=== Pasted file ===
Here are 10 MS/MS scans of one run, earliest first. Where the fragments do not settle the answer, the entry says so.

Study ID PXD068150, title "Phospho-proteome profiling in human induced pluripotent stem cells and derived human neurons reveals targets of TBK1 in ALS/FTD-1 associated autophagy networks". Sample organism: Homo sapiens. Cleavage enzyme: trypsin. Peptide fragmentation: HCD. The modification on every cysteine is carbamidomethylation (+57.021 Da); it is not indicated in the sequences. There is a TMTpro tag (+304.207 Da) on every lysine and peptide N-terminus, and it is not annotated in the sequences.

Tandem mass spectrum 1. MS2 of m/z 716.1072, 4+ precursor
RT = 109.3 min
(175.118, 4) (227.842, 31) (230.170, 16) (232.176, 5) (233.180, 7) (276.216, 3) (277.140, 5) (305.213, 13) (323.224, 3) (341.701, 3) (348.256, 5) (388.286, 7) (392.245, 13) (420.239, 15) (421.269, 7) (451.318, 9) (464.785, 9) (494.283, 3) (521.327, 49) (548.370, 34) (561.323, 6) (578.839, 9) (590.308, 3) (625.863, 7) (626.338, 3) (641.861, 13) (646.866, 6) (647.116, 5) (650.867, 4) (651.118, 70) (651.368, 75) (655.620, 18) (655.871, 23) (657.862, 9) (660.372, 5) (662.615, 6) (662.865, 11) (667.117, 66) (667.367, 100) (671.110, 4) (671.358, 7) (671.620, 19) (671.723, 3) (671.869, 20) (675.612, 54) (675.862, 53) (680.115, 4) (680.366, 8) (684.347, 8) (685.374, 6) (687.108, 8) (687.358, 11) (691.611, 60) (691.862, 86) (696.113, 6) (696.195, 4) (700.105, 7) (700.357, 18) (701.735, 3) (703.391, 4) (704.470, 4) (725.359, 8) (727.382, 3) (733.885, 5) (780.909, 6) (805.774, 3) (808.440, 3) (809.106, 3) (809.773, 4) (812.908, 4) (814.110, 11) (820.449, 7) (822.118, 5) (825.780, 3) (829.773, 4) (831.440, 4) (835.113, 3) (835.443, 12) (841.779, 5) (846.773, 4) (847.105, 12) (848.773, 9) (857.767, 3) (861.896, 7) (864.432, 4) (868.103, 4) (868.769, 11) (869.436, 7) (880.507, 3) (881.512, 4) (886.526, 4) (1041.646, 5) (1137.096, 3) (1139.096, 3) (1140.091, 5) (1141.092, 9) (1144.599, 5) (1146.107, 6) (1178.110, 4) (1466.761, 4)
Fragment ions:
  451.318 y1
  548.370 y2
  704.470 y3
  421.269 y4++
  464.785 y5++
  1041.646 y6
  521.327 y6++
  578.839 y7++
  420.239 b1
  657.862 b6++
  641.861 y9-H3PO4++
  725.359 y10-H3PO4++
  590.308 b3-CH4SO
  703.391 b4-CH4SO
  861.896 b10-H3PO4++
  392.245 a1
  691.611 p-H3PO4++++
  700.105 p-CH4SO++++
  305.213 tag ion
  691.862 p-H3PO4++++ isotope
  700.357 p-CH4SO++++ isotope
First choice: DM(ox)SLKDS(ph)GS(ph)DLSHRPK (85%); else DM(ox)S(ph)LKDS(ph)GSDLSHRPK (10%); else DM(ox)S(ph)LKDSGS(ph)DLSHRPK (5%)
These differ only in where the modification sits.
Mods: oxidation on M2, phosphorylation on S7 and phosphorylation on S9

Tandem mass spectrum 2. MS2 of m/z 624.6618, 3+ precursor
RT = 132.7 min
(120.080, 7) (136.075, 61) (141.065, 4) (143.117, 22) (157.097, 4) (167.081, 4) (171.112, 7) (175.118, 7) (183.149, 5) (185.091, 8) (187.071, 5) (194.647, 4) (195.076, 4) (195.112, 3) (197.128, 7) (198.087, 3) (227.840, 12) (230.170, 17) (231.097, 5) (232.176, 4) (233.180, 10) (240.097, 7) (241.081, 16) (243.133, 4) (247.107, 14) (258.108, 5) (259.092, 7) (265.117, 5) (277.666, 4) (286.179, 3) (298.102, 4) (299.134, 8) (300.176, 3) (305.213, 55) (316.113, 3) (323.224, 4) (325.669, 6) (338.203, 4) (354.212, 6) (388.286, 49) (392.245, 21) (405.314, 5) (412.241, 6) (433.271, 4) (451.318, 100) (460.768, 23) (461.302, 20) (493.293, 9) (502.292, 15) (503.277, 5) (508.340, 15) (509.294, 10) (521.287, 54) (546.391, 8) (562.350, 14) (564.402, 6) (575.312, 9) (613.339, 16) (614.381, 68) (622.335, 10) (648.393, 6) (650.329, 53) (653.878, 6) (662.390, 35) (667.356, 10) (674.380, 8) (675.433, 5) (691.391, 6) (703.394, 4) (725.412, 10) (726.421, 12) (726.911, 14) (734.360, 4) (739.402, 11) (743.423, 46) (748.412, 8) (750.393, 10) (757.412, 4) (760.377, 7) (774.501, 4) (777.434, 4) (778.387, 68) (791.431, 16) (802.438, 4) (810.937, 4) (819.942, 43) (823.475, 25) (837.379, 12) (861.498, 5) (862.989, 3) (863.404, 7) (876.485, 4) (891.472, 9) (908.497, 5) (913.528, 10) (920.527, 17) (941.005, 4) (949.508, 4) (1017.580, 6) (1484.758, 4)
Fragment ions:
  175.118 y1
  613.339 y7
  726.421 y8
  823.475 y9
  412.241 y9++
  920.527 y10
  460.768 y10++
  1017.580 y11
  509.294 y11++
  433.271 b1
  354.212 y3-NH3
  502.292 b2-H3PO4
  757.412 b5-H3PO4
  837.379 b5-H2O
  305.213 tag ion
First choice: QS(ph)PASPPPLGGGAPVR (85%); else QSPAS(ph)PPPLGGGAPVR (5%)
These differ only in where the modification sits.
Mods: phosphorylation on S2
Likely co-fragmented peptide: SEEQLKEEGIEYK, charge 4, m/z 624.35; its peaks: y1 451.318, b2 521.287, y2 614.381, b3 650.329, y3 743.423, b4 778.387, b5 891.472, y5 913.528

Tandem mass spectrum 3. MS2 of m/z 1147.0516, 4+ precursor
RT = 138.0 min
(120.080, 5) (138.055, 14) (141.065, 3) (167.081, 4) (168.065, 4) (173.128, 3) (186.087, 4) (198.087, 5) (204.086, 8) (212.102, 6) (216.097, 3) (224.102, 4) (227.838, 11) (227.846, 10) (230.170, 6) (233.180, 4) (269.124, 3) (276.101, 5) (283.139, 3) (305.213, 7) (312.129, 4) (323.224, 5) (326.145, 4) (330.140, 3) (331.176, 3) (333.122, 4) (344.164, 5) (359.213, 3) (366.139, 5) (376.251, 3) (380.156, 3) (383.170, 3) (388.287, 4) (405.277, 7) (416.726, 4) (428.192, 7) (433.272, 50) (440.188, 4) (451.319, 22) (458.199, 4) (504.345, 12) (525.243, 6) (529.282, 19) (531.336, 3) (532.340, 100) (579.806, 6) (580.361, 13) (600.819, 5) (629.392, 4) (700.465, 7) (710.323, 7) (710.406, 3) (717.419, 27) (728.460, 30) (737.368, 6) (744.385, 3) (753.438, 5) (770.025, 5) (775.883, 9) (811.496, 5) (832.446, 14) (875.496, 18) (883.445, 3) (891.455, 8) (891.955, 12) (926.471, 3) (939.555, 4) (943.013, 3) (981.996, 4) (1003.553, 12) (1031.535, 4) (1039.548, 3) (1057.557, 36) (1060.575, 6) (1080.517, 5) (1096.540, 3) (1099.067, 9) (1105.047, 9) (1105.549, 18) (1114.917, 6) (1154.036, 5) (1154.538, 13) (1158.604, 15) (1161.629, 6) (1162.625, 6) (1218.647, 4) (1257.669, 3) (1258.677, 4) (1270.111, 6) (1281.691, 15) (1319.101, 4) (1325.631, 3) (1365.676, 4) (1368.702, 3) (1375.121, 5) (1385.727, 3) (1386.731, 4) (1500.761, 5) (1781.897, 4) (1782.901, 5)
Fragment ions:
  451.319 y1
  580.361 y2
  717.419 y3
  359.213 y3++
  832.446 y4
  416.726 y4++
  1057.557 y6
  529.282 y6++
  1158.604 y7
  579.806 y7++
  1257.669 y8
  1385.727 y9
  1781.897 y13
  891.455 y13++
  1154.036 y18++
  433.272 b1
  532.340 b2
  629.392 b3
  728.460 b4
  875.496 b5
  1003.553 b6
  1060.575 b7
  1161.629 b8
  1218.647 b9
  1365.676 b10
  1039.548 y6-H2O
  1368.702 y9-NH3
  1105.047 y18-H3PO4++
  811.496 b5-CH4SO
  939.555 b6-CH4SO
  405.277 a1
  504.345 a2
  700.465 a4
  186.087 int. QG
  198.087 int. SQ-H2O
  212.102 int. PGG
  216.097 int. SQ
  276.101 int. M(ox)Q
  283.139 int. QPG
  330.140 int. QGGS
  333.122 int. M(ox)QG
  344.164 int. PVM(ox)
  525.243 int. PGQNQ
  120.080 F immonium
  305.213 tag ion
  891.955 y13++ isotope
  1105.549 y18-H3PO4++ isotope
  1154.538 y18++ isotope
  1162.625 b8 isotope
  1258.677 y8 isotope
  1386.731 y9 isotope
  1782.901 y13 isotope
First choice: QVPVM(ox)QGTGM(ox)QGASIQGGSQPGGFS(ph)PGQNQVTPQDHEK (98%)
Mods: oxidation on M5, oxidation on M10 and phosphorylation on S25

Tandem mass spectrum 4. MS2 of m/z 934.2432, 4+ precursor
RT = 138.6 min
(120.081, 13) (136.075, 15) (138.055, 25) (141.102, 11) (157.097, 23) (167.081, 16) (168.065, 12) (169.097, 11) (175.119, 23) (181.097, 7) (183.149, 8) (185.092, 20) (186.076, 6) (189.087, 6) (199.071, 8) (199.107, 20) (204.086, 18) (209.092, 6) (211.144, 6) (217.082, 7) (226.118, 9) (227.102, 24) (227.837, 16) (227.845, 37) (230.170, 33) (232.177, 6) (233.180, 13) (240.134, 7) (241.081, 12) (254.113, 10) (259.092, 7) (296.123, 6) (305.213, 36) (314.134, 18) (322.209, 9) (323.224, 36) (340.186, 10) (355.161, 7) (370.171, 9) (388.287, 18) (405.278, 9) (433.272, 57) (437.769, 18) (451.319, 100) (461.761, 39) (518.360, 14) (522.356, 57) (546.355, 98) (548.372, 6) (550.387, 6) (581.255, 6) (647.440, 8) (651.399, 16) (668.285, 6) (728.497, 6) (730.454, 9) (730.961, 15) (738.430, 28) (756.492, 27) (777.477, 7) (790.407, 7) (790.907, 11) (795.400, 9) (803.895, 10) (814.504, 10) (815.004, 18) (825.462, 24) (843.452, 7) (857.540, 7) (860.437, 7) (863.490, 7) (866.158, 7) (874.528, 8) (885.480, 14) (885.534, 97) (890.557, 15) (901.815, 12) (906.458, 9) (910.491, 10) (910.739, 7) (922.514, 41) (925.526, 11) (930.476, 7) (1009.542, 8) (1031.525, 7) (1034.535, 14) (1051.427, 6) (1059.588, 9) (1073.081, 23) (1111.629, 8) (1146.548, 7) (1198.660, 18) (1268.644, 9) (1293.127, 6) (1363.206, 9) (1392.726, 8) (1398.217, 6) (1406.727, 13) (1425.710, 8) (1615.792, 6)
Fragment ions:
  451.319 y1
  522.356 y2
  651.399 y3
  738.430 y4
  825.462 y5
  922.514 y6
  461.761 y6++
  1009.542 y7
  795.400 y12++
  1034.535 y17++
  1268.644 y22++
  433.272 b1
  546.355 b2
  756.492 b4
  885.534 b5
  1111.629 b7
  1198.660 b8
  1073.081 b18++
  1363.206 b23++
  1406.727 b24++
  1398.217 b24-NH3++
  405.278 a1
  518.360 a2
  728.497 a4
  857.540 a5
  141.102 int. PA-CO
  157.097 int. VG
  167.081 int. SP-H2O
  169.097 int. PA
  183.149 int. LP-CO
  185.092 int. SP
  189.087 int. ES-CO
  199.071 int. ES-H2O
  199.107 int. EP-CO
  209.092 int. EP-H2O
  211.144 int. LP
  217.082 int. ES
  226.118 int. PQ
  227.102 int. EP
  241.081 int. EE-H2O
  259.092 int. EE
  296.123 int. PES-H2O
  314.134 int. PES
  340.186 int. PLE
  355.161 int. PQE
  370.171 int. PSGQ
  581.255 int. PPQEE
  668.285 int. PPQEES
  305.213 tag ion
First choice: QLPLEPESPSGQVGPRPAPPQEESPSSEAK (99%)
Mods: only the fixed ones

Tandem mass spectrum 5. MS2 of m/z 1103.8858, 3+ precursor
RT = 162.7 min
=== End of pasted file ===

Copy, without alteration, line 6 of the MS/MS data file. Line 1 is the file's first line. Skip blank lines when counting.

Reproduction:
Fragment ions: